Abseiling for Construction & Building Maintenance in Feltham
It is not always possible to access your Feltham building once the scaffold has been struck and using cherry pickers is simply too expensive. To put things in perspective, our abseilers can usually complete the task for the cost of hiring a cherrypicker! and that doesn’t include anyone to actually complete the work you need, it’s only the hiring cost.
If you add that to the inconvenience of trying manoeuvre a massive lorry to the work area, abseiling really does make sense. Or abseilers can reach any area of your building to assist with installations or repair an ongoing issue, be it a leaking gutter, replacing glazing, adding an expansion joint or inspecting for faults.
Using abseiling for building maintenance
Facts About Feltham
History of Feltham
A large area of ten cultivated ploughlands is recorded. Following Mortain’s son’s forfeit of lands, the land was granted to the Redvers/de Ripariis/Rivers family. The heir in that family, Hubert de Burgh swapped Feltham and Kempton with Henry III for his manors of Aylsham in Norfolk and Westhall in Suffolk.
While under total royal control following Henry VIII’s full annexation of the manor into the Honour of Hampton Court. A lease of all of its manor court rights and “franchises, privileges, emoluments, and hereditaments” was granted under his daughter Elizabeth I to the Killigrew family of Kempton Park, for 80 years.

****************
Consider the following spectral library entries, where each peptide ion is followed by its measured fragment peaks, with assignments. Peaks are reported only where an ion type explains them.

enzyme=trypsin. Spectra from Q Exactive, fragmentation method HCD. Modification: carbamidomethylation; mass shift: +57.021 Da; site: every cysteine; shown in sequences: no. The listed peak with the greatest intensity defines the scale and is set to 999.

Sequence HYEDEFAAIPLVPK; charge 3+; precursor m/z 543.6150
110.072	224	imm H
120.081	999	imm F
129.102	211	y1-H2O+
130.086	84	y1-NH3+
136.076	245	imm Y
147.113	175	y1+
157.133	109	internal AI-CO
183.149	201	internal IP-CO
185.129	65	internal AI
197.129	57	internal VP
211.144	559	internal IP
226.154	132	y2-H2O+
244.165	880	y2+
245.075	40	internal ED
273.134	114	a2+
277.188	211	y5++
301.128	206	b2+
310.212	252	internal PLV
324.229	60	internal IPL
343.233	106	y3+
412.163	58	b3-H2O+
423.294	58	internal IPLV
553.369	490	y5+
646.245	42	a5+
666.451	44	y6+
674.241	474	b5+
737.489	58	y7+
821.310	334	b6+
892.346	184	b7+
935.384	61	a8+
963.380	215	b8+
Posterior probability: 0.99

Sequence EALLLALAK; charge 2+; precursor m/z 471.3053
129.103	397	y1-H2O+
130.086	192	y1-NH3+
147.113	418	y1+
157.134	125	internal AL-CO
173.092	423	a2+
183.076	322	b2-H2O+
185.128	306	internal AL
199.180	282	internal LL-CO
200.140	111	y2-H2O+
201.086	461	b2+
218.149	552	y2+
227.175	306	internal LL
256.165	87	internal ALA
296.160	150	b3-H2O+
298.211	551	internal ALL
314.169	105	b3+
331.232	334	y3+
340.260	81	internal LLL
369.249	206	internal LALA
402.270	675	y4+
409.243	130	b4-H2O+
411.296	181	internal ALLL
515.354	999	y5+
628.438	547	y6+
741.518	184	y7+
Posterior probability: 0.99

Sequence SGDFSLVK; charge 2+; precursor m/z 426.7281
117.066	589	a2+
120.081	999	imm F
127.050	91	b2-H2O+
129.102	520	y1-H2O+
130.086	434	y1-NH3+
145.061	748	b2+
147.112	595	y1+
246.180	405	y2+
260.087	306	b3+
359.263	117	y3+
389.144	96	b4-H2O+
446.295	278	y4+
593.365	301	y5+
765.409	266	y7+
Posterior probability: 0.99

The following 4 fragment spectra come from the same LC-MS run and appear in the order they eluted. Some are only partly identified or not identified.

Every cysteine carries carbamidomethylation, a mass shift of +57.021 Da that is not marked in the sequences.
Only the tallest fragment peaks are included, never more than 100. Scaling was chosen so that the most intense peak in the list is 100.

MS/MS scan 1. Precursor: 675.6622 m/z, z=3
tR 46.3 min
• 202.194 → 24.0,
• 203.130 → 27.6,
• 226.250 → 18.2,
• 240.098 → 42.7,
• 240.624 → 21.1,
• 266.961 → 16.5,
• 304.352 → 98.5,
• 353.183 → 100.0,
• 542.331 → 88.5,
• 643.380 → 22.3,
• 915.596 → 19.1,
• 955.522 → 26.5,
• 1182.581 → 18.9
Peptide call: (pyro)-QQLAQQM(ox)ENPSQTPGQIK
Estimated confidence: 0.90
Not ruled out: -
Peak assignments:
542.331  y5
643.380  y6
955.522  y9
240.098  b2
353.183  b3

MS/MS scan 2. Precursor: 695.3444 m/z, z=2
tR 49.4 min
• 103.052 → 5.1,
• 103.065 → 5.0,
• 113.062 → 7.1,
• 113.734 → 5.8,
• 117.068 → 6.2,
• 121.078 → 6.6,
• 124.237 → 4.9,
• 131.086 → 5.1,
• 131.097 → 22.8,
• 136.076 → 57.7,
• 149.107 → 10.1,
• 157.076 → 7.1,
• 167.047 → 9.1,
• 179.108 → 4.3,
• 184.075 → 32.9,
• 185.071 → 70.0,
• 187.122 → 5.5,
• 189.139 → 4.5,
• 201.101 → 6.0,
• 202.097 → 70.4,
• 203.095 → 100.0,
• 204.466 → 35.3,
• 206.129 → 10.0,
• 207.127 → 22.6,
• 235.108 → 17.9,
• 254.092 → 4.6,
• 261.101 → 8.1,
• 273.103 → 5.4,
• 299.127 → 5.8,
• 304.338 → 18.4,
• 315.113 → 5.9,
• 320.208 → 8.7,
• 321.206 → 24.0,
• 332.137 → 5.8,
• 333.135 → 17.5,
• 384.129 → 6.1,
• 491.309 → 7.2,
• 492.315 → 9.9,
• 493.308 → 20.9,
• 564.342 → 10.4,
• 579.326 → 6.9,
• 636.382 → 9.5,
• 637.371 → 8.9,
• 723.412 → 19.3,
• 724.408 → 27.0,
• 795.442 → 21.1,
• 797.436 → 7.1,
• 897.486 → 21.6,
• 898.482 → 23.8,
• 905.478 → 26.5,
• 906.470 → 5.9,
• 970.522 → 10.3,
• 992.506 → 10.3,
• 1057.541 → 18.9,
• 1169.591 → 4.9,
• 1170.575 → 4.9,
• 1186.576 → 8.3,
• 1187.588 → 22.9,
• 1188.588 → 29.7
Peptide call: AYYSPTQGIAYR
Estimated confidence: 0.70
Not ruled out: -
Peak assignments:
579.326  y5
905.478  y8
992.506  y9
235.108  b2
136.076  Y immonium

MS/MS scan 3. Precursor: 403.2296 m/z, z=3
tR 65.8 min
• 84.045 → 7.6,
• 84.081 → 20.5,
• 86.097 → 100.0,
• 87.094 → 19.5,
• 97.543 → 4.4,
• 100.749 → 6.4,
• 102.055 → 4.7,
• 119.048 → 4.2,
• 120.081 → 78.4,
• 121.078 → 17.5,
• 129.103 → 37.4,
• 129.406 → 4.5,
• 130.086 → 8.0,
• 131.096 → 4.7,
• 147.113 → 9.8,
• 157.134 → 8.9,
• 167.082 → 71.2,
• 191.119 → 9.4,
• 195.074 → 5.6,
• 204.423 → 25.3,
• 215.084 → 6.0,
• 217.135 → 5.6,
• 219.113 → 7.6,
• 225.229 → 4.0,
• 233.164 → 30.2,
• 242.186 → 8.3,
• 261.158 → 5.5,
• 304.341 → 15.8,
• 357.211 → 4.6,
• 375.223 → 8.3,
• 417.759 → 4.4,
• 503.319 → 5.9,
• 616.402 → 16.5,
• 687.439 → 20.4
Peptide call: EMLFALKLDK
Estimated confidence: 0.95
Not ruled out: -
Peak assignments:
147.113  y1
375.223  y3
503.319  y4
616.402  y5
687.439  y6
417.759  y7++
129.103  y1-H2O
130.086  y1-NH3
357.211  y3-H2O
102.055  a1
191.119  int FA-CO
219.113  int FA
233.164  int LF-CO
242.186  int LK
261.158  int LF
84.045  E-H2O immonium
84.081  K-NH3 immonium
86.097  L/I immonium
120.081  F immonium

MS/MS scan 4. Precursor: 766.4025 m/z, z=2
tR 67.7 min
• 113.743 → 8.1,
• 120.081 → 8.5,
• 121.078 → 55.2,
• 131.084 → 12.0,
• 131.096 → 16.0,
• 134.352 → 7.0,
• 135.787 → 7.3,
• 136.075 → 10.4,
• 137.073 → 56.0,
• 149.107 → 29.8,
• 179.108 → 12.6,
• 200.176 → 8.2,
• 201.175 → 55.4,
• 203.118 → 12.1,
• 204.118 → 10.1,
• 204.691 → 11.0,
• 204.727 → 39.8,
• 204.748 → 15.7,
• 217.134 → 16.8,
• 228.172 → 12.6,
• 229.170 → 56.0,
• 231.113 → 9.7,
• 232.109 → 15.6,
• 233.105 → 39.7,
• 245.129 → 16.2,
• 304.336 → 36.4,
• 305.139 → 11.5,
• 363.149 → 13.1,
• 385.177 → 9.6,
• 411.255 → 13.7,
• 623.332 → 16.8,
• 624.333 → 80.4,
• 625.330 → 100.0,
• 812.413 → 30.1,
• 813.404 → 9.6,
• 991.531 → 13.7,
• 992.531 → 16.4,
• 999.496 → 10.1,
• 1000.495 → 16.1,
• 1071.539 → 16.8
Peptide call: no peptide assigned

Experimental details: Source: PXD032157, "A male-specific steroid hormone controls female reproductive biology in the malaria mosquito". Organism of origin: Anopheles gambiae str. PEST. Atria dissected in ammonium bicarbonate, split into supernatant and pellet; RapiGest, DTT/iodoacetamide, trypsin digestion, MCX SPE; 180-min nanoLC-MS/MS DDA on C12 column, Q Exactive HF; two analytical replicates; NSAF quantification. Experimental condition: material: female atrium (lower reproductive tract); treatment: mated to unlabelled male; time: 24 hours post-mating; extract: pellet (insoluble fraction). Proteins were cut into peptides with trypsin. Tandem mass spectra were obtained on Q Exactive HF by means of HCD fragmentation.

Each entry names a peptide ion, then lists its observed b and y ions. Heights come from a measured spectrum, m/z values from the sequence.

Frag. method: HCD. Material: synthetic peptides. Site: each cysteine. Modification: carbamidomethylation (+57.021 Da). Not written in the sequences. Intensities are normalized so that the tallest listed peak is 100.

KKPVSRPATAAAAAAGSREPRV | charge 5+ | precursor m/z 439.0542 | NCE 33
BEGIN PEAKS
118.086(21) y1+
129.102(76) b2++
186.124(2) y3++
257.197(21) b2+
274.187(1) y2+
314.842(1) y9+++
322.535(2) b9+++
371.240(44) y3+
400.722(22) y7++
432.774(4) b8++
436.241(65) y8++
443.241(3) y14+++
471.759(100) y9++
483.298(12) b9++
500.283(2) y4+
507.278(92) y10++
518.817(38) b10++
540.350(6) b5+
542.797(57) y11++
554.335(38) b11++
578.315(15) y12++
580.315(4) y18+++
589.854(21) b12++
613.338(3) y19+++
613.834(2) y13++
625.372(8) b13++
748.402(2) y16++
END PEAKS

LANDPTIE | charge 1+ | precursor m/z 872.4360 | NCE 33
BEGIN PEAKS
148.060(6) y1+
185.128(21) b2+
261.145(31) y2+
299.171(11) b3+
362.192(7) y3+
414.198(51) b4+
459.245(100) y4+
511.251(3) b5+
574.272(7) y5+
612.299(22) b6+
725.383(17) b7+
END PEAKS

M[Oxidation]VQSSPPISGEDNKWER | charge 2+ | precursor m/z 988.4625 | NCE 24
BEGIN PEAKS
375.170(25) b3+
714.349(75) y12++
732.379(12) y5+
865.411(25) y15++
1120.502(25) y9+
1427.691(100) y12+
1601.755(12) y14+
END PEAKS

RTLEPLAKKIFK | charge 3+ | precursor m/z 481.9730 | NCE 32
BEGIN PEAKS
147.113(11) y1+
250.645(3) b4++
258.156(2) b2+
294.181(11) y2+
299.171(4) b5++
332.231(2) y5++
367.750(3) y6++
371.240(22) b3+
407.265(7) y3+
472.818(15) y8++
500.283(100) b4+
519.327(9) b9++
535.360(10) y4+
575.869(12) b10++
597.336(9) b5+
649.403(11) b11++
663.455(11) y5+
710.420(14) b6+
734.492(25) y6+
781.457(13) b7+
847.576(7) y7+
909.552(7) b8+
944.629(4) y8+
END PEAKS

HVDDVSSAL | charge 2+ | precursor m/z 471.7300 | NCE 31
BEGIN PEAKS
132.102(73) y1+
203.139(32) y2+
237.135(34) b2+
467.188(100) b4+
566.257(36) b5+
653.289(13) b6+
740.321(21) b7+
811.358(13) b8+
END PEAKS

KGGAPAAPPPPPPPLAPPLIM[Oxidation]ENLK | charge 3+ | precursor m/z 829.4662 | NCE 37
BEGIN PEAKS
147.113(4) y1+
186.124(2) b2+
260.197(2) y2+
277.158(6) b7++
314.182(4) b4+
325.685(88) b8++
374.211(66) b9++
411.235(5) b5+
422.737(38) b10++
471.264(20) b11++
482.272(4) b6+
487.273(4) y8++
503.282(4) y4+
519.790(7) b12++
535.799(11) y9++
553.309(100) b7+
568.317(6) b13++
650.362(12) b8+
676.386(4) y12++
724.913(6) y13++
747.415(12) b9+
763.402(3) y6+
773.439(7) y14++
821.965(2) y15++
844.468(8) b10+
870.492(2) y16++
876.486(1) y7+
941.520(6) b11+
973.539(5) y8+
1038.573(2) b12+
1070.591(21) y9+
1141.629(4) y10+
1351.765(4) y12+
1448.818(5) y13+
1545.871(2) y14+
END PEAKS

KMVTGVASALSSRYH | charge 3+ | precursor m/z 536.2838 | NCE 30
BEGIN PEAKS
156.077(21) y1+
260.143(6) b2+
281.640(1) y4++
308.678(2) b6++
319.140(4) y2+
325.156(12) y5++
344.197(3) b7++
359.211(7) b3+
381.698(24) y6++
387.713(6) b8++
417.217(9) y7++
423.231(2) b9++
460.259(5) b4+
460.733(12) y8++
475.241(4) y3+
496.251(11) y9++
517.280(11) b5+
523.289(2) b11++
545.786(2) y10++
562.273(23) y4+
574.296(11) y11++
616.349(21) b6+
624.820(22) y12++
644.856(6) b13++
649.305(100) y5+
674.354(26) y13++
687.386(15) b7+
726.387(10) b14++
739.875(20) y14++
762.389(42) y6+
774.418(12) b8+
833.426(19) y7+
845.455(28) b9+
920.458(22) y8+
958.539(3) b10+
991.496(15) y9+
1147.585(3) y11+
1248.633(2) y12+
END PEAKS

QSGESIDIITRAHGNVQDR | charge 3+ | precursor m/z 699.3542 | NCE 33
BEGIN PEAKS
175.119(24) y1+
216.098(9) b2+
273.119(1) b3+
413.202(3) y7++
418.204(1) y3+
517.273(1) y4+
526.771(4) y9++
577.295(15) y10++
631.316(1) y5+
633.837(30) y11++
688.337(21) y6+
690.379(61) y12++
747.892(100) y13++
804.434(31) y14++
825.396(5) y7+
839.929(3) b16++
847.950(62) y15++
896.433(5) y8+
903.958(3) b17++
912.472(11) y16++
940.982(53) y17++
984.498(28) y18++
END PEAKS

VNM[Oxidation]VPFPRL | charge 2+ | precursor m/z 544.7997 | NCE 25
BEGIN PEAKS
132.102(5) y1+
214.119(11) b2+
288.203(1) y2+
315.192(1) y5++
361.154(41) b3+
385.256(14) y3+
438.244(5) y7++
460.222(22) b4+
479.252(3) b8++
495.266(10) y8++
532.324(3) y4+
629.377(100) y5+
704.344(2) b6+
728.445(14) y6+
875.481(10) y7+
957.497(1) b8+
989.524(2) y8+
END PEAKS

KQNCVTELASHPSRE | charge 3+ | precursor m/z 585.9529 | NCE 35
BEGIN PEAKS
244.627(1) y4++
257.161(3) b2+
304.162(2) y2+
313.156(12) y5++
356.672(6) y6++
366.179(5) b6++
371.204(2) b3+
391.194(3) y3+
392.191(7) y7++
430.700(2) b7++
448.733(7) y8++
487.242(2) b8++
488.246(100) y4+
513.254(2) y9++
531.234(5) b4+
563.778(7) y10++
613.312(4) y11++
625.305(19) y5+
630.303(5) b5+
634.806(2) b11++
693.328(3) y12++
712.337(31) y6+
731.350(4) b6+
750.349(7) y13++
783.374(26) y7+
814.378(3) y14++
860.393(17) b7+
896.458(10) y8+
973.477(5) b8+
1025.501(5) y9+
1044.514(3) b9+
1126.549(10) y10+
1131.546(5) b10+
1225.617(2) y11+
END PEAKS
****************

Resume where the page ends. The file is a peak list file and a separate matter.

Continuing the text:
Feltham is a large town in western Greater London, England. Approximately 13 miles from Charing Cross. Historically part of Middlesex, it became part of the London Borough of Hounslow in 1965. The parliamentary constituency of Feltham and Heston has been held by Labour Party MPs since 1992. In 2011, the population of the combined census area of Feltham, Bedfont, and Hanworth was 63,368, of which around 49% had Afro-Caribbean, South Asian, or Eastern European family backgrounds.
The economy of the town was largely agrarian until the early twentieth century when it was transformed by the expansion of the London urban area. Most of the original High Street was demolished in the 1960s and 1970s. Further redevelopment in the early 2000s created the current shopping center, which opened in 2006.